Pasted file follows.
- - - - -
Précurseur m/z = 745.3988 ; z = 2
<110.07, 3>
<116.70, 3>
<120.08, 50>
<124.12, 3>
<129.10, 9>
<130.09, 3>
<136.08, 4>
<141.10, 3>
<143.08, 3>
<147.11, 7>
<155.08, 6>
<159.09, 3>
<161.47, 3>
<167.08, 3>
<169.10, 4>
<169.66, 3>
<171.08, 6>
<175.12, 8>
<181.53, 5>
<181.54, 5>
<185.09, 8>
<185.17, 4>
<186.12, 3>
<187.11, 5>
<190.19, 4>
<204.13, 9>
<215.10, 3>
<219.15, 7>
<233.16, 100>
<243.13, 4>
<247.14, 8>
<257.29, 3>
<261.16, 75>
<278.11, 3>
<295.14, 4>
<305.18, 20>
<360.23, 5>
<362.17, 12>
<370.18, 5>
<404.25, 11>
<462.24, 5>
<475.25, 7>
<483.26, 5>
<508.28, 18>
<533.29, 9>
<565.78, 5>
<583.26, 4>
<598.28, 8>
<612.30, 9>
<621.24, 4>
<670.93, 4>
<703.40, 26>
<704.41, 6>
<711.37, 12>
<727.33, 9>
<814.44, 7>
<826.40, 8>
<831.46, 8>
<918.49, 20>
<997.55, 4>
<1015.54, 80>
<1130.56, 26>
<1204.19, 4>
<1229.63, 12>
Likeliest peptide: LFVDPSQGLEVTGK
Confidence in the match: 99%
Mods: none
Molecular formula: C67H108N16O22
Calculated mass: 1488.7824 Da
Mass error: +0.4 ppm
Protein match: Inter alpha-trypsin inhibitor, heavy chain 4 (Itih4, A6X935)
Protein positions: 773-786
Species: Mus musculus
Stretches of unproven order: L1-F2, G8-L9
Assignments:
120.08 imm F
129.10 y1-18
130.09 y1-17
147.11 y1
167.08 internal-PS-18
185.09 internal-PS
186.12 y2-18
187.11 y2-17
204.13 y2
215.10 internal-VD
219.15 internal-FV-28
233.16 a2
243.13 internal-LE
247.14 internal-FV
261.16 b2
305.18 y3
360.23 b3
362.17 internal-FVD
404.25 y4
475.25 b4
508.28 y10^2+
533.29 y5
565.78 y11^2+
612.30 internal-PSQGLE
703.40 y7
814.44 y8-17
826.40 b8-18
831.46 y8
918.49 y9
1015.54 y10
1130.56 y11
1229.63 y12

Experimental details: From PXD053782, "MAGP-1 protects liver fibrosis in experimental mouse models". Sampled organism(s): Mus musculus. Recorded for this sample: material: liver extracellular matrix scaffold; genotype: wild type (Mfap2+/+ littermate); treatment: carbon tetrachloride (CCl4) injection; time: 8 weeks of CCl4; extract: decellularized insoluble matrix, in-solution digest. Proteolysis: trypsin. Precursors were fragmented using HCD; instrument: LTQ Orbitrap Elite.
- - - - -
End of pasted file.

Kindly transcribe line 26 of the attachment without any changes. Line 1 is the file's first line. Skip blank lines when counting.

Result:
<190.19, 4>